Osteoporosis International

, Volume 25, Issue 1, pp 77–83 | Cite as

Fracture prevention in patients with cognitive impairment presenting with a hip fracture: secondary analysis of data from the HORIZON Recurrent Fracture Trial

  • D. Prieto-Alhambra
  • A. Judge
  • N. K. Arden
  • C. Cooper
  • K. W. Lyles
  • M. K. JavaidEmail author
Original Article



Patients with cognitive impairment (CI) often do not receive secondary fracture prevention. Use of zoledronic acid led to a similar reduction in re-fracture risk but the survival benefit was limited to those without CI.


We tested whether the effects of zoledronic acid (Zol) on re-fracture and mortality differed in patients presenting with a hip fracture by cognitive status.


We used data from the Health Outcomes and Reduced Incidence with Zoledronic Acid Once Yearly Recurrent Fracture Trial, of yearly intravenous 5 mg Zol vs. placebo in patients presenting with a hip fracture. Primary outcome was new fracture and secondary outcome mortality. Short Portable Mental Status Questionnaire (SPMSQ) with a cut-point of >2 was used to identify CI. Fine–Gray models for competing events were fitted to study the effect of Zol on re-fracture and Cox regression for death. A multiplicative term was introduced to study a potential interaction between treatment and cognitive status on outcomes.


Baseline SPMSQ of 1,966/2,127 (92.4 %) patients was measured. Three hundred fifty (17.8 %) had CI, balanced between treatment arms. In the placebo arm, there was similar fracture incidence between those with and without CI (15.4 vs. 12.3 %, p = 0.26). There was no significant interaction for the effect of CI on Zol and re-fracture (p = 0.66). CI was associated with higher 1-year mortality (12.6 vs. 4.3 %, p < 0.001) and the interaction was bordering significance (interaction, p = 0.066). Zol prolonged survival only in patients with normal cognitive status [HR 0.56 (95 % CI 0.40–0.80)] and not in those with CI [HR 0.90 (95 % CI 0.59–1.38)].


While these results require confirmation, the findings support the use of bisphosphonates in patients with osteoporotic fracture and CI expected to live for more than 6 months.


Bone Dementia Epidemiology Fractures Mortality Zoledronic acid 



We wish to thank the patients, carers and research staff involved in the original trial and Professor A Munoz for his advice on competing risk models.

Conflicts of interest

All authors have completed the Unified Competing Interest form at (available on request from the corresponding author) and declare that: (1) DPA and AJ have no conflicts of interest to declare; (2) MKJ, NKA and CC have received honorarium, advisory boards and consortium research grants, respectively, from Novartis, Alliance for Better Health and Lilly; Merck, MSD, Roche, Novartis, Smith and Nephew, Q-MED, Nicox, Servier, GSK, Schering-Plough, Pfizer and Rottapharm; and Alliance for Better Bone Health, Amgen, Novartis, MSD, Servier, Eli Lilly and GSK; (3) Dr. Lyles reports receiving grant support from Novartis, the Alliance for Better Bone Health (Sanofi-Aventis and Procter & Gamble) and Amgen, consulting fees from Novartis, Procter & Gamble, Merck, Amgen, GTx, GlaxoSmithKline, Eli Lilly and Bone Medical, and being listed as an inventor on a US patent application (20050272707) covering methods for preventing or reducing secondary fractures after hip fracture and on another provisional patent application for medication kits and formulations for preventing, treating or reducing secondary fractures after a previous fracture; and (4) their spouses, partners, or children have no financial relationships that may be relevant to the submitted work.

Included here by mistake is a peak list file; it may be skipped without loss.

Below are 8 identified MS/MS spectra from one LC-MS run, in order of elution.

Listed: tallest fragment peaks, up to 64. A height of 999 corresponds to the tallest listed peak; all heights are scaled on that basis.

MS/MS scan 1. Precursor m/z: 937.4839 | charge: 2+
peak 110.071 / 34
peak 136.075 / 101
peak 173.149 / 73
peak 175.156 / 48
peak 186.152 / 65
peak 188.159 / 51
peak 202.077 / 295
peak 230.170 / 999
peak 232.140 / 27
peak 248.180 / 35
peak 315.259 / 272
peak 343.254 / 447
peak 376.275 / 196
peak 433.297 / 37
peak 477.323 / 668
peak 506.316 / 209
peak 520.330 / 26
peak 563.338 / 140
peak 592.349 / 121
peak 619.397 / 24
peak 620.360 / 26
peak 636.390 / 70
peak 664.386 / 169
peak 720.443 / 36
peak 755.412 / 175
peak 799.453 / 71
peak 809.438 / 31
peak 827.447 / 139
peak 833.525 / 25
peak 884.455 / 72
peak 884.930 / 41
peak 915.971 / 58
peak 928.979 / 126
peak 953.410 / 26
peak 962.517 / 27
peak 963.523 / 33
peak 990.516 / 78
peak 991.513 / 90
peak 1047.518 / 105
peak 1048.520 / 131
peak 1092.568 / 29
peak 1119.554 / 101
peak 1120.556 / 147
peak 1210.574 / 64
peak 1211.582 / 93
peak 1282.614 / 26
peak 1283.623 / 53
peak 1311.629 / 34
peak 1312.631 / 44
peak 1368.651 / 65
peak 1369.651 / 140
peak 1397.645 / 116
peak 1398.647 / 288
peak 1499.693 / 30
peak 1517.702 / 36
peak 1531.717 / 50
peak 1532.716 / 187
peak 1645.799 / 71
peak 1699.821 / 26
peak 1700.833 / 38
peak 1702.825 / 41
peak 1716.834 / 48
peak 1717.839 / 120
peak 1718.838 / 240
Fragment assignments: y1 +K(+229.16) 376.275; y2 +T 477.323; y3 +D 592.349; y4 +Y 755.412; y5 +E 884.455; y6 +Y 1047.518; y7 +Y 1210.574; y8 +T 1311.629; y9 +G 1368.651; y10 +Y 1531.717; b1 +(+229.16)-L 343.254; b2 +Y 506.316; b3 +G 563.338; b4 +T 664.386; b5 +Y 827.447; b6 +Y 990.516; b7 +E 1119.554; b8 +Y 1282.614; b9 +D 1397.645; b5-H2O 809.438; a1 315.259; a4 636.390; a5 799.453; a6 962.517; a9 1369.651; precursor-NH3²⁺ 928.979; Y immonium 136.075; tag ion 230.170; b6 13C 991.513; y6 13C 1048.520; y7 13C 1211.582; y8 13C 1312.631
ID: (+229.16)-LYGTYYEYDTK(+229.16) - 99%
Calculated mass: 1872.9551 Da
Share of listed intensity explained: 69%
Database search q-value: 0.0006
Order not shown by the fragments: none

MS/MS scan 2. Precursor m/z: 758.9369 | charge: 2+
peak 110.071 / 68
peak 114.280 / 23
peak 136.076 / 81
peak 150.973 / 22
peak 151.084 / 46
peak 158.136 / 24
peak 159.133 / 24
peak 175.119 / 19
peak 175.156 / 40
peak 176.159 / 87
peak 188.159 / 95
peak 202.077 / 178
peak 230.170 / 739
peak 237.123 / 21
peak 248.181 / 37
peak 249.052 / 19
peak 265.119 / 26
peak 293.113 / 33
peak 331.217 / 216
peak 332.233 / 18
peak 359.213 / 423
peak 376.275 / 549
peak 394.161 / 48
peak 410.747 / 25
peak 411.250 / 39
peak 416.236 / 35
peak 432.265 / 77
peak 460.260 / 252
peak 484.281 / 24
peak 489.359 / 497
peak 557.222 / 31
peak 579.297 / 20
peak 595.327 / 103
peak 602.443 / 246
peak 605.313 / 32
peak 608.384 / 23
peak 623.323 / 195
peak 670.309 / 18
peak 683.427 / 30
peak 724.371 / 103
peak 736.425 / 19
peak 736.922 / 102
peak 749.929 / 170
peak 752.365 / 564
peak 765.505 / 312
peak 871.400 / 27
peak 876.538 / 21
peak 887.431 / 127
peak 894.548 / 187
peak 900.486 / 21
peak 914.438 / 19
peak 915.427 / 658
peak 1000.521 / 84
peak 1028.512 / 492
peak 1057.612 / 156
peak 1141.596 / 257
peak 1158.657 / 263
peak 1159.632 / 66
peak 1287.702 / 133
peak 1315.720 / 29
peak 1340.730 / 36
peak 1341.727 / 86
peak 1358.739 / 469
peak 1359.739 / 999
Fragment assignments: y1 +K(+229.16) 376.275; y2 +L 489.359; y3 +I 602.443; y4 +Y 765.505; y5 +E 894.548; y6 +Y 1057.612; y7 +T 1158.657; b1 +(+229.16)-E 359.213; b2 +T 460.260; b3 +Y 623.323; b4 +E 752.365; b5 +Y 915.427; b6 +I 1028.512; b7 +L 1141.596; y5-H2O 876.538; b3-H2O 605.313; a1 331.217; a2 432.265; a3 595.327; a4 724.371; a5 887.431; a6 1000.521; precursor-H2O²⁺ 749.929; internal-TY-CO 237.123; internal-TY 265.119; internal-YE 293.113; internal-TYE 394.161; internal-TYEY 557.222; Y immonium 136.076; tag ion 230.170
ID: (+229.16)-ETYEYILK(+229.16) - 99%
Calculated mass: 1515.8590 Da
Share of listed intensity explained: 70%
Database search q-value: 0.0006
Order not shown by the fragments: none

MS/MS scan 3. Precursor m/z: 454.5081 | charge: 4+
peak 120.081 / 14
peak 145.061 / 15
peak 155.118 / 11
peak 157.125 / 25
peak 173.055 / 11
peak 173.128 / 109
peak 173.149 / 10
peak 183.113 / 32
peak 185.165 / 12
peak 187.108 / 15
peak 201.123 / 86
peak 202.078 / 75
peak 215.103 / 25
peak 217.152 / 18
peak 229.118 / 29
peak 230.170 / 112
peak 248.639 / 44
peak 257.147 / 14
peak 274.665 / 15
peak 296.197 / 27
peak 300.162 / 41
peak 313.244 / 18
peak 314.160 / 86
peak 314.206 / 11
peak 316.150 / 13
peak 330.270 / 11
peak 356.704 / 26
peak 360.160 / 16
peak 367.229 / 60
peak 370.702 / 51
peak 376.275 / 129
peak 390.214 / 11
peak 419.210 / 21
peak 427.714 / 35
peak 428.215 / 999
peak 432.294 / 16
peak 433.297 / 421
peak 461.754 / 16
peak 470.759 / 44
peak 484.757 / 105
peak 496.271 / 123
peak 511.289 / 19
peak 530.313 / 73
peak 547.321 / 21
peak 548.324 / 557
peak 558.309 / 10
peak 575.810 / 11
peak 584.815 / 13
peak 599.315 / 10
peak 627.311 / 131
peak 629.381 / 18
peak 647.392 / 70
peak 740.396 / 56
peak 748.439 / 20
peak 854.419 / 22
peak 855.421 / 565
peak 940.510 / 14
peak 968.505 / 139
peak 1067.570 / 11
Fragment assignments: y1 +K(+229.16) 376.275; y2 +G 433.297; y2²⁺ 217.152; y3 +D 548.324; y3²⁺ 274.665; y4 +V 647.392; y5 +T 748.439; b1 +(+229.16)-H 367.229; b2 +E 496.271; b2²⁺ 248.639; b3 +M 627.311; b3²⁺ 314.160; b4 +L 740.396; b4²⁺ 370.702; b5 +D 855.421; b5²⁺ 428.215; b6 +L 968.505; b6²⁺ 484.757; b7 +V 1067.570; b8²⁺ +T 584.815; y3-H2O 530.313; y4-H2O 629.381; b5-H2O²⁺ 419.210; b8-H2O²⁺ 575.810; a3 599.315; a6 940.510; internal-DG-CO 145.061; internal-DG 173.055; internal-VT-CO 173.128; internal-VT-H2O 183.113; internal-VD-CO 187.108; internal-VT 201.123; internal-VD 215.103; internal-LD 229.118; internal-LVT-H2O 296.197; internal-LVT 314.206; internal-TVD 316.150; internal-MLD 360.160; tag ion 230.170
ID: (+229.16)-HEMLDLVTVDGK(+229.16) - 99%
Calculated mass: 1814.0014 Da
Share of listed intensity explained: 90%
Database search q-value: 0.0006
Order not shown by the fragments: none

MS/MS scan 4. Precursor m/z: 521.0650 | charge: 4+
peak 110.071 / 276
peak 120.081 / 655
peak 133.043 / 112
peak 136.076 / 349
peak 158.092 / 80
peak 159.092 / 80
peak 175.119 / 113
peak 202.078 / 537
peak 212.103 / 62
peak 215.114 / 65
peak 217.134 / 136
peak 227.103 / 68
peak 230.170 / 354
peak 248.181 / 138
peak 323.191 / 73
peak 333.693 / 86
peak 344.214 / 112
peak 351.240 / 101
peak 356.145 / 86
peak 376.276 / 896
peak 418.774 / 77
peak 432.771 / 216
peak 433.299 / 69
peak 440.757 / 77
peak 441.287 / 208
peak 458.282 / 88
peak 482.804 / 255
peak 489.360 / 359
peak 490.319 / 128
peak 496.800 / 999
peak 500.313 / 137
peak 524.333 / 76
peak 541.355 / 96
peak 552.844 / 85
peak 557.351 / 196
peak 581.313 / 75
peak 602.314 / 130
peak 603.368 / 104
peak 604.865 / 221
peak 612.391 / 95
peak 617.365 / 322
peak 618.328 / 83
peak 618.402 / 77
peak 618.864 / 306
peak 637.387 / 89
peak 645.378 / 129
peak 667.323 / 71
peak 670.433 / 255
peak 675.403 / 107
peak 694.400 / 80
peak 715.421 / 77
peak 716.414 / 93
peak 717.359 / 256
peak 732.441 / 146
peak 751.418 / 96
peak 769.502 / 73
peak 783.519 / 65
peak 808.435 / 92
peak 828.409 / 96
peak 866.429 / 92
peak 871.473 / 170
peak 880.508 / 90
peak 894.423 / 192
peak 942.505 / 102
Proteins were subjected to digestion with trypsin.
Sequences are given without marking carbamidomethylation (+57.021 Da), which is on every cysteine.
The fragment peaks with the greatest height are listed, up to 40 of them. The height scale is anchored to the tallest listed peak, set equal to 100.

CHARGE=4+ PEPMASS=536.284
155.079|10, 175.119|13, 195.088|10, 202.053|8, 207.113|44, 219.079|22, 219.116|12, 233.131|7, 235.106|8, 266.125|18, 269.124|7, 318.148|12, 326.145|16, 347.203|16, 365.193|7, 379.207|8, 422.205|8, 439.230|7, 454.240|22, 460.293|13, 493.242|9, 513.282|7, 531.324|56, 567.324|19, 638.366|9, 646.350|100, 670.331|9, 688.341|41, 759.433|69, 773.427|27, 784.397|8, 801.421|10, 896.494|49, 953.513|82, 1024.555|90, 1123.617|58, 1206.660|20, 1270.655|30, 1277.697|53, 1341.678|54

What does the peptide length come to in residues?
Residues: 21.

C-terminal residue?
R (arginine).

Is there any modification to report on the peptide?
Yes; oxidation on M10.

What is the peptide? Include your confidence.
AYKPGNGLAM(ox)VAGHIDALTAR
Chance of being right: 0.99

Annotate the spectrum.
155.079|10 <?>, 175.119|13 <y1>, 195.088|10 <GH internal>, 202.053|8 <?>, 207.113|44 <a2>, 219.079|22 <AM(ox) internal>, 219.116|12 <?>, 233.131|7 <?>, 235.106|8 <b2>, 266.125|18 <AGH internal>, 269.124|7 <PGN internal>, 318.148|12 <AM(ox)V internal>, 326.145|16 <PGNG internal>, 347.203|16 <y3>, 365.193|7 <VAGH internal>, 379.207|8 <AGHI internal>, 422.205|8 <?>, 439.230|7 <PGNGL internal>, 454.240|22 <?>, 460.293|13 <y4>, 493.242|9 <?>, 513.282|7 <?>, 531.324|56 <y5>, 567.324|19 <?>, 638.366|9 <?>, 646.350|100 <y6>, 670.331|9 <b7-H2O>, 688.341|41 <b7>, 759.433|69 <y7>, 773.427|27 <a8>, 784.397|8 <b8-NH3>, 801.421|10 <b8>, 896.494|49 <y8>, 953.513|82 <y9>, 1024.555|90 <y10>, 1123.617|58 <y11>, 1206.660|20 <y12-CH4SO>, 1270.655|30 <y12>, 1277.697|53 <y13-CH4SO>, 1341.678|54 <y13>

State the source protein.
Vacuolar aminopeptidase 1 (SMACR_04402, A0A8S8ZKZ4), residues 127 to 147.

While the parent study was sponsored by Novartis Pharmaceuticals Corporation and Novartis Pharma AG, the origination of the research question, statistical methodology, analysis and interpretation of the data, and authoring of the manuscript were performed independently by the Oxford NIHR Musculoskeletal Biomedical Research Unit, University of Oxford, UK. The pre-submission manuscript was sent to Novartis Pharmaceuticals Corporation for comment.

Ethics approval

Informed consent was obtained from subjects, and investigations were approved by an institutional human research committee. The study was conducted according to the ethical principles of the 1989 Declaration of Helsinki and local applicable laws and regulations.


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Copyright information

© International Osteoporosis Foundation and National Osteoporosis Foundation 2013

Authors and Affiliations

  • D. Prieto-Alhambra
    • 1
    • 2
    • 3
    • 4
    • 5
    • 6
  • A. Judge
    • 1
    • 6
  • N. K. Arden
    • 1
    • 6
  • C. Cooper
    • 1
    • 2
    • 6
  • K. W. Lyles
    • 7
    • 8
  • M. K. Javaid
    • 1
    • 6
    • 9
    Email author
  1. 1.Oxford NIHR Musculoskeletal Biomedical Research Unit, Nuffield Department of Orthopaedics, Rheumatology and Musculoskeletal SciencesUniversity of OxfordHeadingtonUK
  2. 2.Institut Catala de la SalutBarcelonaSpain
  3. 3.URFOA-IMIMParc de Salut MarBarcelonaSpain
  4. 4.Medicine DepartmentUniversitat Autonoma de BarcelonaBarcelonaSpain
  5. 5.IDIAP Jordi Gol (Primary Care Research Institute)BarcelonaSpain
  6. 6.MRC Lifecourse Epidemiology Unit, Southampton General HospitalUniversity of SouthamptonSouthamptonUK
  7. 7.Duke University and VA Medical CentersDurhamUSA
  8. 8.The Carolinas Center for Medical ExcellenceCaryUSA
  9. 9.The Botnar Research Centre Institute of Musculoskeletal SciencesNuffield Orthopaedic CentreOxfordUK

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